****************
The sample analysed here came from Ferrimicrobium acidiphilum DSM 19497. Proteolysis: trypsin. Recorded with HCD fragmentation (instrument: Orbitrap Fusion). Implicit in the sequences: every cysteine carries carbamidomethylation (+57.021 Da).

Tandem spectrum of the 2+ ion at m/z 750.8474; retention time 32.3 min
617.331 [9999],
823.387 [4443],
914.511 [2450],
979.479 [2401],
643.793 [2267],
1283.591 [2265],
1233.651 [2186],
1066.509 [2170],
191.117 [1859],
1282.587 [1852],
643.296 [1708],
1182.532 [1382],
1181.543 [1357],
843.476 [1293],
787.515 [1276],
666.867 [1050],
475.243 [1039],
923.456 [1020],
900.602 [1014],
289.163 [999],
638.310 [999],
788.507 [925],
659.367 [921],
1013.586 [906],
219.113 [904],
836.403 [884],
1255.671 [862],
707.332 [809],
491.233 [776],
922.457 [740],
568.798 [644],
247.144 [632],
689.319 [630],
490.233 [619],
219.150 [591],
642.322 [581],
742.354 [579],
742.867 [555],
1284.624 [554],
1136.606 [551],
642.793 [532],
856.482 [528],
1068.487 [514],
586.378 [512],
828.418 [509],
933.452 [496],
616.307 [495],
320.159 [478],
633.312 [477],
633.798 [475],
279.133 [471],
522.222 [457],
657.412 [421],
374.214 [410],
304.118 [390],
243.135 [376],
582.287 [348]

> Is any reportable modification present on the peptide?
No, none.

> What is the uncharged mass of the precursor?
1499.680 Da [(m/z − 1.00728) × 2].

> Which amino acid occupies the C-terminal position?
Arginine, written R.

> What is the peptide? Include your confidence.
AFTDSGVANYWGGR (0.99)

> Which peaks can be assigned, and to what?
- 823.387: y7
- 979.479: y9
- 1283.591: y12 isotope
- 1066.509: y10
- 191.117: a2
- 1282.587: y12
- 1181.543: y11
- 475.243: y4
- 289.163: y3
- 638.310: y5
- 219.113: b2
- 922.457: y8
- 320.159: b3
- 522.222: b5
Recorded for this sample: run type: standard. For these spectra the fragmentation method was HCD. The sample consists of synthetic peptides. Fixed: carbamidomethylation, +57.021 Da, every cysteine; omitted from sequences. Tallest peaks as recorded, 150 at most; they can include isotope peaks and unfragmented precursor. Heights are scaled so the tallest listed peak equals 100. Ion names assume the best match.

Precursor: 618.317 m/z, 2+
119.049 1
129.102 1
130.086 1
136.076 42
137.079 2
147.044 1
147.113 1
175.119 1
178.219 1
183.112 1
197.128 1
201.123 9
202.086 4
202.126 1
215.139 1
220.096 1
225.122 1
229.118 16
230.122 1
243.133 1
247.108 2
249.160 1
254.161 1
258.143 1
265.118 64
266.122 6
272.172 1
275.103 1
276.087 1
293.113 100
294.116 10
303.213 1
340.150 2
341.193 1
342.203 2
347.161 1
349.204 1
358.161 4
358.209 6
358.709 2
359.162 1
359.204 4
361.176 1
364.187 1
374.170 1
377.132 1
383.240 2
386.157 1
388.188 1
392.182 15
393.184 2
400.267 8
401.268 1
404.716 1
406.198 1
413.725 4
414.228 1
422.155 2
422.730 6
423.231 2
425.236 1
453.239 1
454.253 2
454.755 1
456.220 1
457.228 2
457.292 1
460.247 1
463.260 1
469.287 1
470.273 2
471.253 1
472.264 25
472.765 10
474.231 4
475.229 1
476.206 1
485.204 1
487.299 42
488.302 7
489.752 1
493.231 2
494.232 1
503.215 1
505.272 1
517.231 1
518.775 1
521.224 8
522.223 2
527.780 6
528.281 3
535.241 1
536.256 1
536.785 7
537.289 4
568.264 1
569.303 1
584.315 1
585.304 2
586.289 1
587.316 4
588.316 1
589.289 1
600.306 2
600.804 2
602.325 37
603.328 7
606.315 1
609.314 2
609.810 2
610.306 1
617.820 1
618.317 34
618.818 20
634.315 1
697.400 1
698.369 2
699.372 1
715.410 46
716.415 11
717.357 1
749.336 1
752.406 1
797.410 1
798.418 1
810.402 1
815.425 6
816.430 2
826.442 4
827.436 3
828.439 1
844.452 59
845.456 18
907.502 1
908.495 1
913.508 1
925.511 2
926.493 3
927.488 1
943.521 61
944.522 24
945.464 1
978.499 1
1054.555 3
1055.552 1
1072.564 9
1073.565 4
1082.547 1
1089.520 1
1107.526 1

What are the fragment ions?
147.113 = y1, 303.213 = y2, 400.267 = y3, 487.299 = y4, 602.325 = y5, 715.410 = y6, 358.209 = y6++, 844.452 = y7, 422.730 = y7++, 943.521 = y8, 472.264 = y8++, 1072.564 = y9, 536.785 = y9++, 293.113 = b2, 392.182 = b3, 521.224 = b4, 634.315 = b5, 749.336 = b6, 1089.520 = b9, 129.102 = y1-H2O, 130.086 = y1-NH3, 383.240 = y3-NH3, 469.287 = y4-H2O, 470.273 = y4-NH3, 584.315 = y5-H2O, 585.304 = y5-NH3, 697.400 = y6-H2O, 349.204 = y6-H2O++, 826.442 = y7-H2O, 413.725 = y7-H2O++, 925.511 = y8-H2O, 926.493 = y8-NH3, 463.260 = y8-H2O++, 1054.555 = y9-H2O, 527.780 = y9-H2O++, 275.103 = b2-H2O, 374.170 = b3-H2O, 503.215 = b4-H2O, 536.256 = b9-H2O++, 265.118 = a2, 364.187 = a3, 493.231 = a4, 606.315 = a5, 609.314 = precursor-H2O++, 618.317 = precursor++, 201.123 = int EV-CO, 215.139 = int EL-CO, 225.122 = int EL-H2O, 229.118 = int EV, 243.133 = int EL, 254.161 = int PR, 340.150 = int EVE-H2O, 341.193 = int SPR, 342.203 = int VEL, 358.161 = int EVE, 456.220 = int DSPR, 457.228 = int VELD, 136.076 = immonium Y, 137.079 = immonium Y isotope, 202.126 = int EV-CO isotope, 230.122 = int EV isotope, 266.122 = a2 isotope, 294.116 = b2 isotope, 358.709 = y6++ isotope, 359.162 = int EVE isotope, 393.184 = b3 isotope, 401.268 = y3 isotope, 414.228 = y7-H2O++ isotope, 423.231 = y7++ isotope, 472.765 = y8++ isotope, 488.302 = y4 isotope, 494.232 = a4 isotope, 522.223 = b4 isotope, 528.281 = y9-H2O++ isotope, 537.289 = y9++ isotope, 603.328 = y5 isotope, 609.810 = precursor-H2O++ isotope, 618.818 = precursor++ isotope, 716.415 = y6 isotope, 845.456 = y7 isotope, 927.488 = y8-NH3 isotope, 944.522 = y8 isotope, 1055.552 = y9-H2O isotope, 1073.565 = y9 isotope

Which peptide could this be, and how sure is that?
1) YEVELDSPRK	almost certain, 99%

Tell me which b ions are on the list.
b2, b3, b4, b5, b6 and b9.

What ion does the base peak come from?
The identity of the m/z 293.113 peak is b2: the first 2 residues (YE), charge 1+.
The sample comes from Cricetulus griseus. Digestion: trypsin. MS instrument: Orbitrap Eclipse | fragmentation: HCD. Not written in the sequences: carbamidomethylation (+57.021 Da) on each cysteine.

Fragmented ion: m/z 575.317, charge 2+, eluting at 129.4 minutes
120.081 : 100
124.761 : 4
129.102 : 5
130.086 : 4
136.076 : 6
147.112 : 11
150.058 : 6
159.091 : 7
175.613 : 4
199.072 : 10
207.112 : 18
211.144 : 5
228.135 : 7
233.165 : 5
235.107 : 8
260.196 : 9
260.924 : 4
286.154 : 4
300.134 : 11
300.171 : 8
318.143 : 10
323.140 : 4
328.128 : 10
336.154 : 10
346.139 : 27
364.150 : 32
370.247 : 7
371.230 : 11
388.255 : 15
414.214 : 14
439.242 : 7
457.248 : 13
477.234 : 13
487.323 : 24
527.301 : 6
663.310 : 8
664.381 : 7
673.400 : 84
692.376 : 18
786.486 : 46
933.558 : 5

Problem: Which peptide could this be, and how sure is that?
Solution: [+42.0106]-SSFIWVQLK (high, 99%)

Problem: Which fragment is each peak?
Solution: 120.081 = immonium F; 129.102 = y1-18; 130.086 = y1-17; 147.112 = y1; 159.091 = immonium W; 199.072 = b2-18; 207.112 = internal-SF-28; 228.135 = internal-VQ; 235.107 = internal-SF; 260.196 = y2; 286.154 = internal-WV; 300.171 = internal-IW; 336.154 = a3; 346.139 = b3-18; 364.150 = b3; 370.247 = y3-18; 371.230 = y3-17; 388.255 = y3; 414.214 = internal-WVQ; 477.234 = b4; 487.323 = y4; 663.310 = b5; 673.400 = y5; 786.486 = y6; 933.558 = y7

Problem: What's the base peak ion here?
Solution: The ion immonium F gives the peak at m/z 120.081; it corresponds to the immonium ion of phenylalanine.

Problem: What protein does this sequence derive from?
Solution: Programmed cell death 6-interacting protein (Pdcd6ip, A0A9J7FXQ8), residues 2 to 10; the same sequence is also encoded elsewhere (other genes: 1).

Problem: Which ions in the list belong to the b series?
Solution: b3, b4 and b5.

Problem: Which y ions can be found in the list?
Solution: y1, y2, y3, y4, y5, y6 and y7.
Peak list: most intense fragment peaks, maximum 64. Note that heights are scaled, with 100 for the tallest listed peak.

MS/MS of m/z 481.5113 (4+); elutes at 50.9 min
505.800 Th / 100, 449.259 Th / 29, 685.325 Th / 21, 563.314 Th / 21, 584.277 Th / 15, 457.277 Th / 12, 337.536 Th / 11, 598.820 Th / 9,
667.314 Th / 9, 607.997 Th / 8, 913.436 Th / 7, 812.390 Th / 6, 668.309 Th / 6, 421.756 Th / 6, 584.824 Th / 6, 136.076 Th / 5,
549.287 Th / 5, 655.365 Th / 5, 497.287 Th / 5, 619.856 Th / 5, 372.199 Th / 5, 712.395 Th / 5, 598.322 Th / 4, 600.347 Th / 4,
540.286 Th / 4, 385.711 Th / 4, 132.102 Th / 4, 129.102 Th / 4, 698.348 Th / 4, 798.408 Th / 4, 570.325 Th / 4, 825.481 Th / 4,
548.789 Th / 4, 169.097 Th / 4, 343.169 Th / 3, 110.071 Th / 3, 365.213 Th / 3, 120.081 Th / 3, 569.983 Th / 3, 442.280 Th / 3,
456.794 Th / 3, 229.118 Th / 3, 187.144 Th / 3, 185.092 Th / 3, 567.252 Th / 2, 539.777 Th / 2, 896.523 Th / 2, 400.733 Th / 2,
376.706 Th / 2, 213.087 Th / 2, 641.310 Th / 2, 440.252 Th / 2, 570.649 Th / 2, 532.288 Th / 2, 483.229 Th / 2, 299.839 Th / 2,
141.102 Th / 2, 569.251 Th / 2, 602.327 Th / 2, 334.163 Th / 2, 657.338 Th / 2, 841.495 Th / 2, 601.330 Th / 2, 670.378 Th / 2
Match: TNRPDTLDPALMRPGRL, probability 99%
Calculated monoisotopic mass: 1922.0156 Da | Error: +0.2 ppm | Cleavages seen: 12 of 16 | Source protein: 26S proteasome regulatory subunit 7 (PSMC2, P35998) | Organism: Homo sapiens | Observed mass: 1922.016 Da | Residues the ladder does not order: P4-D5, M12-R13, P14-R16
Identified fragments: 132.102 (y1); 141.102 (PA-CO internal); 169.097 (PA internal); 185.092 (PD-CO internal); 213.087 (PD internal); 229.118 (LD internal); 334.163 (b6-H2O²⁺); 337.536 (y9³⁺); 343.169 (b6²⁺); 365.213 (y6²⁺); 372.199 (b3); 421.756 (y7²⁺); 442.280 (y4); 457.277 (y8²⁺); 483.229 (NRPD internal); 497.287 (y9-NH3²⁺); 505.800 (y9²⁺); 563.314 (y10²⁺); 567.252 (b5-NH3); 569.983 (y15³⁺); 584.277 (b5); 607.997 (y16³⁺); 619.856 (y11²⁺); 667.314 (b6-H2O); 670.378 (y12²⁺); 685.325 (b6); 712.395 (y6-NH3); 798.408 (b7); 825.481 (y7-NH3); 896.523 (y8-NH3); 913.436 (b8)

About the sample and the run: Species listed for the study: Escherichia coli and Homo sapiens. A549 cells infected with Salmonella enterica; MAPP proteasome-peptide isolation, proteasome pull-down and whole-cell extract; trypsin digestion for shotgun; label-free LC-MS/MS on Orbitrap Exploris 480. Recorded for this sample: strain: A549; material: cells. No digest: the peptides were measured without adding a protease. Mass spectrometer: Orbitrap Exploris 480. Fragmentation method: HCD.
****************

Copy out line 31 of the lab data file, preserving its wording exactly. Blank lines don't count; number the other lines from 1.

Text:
491.233 [776],